• FLAP Canada Data

    dead ruby-throated hummingbirds

With a scientific permit from Canadian Wildlife Service, our in-field volunteers recover thousands of dead birds each year that have died in collisions with buildings. During spring and fall migration seasons, we:

  • document the details of each collision, including date, location, species and time of day
  • tag and freeze all dead birds until the end of each migration season
  • sort and document the dead bird collection according to their species
  • train volunteers to help them develop bird identification skills
  • input bird-collision records into our community science database, the Global Bird Collision Mapper

Species List

Since 1993, we have documented over 87,000 birds of 176 species from a handful of buildings in the Greater Toronto Area.

Victims of Bird-Building Collisions (GTA)

  1. White-throated Sparrow
  2. Golden-crowned Kinglet
  3. Ovenbird
  4. Ruby-crowned Kinglet
  5. Brown Creeper
  6. Dark-eyed Junco
  7. Hermit Thrush
  8. Nashville Warbler
  9. Common Yellowthroat
  10. Black-capped Chickadee
  1. Magnolia Warbler
  2. Ruby-throated Hummingbird
  3. Black-and-white Warbler
  4. Black-throated Blue Warbler
  5. Yellow-bellied Sapsucker
  6. Swainson’s Thrush
  7. American Woodcock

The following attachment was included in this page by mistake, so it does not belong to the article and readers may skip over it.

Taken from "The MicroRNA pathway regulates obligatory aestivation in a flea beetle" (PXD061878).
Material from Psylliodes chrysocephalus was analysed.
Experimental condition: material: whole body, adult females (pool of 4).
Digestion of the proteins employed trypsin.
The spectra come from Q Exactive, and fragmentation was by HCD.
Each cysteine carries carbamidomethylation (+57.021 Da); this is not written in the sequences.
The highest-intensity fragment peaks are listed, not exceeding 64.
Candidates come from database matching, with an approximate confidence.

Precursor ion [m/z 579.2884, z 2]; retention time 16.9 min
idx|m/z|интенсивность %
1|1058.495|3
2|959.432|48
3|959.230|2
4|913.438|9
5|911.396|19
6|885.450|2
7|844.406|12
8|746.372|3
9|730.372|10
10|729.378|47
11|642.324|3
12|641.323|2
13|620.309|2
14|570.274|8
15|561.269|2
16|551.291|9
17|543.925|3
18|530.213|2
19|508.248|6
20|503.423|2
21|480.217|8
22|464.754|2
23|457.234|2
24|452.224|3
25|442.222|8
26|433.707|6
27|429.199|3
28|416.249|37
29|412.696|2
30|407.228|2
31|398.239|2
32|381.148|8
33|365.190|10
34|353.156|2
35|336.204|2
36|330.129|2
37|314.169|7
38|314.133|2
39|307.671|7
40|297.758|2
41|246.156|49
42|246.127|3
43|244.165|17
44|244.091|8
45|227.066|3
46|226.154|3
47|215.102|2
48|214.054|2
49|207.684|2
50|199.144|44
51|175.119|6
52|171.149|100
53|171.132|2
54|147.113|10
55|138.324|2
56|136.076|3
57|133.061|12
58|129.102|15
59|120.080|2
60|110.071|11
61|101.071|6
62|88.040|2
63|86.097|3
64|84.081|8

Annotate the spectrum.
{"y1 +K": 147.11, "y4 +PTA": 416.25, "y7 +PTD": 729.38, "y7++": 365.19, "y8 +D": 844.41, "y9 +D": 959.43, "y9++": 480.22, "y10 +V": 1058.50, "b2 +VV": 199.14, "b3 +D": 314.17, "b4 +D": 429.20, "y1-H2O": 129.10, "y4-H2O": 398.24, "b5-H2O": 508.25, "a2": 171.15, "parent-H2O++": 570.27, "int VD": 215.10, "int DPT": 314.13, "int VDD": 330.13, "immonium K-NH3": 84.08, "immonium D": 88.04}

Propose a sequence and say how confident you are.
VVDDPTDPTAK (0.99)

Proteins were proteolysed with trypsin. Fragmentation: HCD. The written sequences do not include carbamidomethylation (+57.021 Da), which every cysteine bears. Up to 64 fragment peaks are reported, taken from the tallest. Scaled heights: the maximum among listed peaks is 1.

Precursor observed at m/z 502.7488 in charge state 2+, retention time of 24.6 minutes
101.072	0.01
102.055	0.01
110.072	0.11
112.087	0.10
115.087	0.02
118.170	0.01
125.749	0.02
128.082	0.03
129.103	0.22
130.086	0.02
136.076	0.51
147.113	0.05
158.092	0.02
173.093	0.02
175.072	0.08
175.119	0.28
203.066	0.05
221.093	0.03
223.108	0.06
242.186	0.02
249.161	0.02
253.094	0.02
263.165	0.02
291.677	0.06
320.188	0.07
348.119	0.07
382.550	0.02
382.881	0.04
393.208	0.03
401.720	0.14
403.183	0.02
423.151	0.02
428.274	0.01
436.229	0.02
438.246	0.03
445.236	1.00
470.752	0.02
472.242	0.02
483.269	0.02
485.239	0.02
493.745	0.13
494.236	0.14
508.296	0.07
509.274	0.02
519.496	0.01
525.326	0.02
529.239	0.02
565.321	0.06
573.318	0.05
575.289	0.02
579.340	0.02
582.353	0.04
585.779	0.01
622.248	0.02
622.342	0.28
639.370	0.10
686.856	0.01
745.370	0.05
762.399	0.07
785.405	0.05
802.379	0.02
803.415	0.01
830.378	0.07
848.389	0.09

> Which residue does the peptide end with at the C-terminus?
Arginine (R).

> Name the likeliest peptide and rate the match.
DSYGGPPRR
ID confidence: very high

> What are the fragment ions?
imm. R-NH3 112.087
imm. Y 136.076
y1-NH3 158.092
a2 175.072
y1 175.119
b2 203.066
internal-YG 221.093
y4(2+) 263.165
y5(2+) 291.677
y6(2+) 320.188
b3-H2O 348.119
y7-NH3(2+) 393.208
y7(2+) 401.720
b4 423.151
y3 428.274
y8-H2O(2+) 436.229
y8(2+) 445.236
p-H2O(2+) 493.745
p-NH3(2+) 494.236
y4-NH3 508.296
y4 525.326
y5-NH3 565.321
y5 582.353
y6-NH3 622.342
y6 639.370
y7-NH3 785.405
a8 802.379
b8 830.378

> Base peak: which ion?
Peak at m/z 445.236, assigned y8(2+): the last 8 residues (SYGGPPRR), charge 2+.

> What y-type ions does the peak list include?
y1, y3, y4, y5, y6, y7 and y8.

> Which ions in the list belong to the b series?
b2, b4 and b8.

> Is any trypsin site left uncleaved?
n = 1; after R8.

8. Fox Sparrow
  9. Black-throated Green Warbler
  10. Song Sparrow

Victims of Bird-Building Collisions (GTA)

* FLAP data from 1993 – 2023. Last updated May 2024*

Canada Warbler

What Happens to the Dead Birds?

The Royal Ontario Museum (ROM) receives a yearly donation of dead birds for the purposes of research and education. They also distribute the birds to universities and other organizations for similar purposes. Some of the uses of dead birds include:

    • Research including genetic bar coding, West Nile Virus, pesticide and contaminant research
    • Study skins for permanent and teaching collections
    • Skeletons for study
    • Tissue and feather samples
    • Gallery displays and mounts
    • Searcher efficiency trials in wind farm monitoring

FLAP Canada’s Annual Bird Layout is an emotive and provocative display of dead birds collected by our bird rescue volunteers in the previous year. This annual exhibit has proven to be one of FLAP’s most effective techniques for raising awareness and generating conversation over the dangers birds face in our built environment. The display is photographed and the images are used as part of awareness and educational programs.

Scientific Research

We are often called on to participate in bird collision research for government, industry, institutional and conservationists. Much of our research can be found on our resources page. If you would like to request FLAP Canada data for research purposes, please contact us.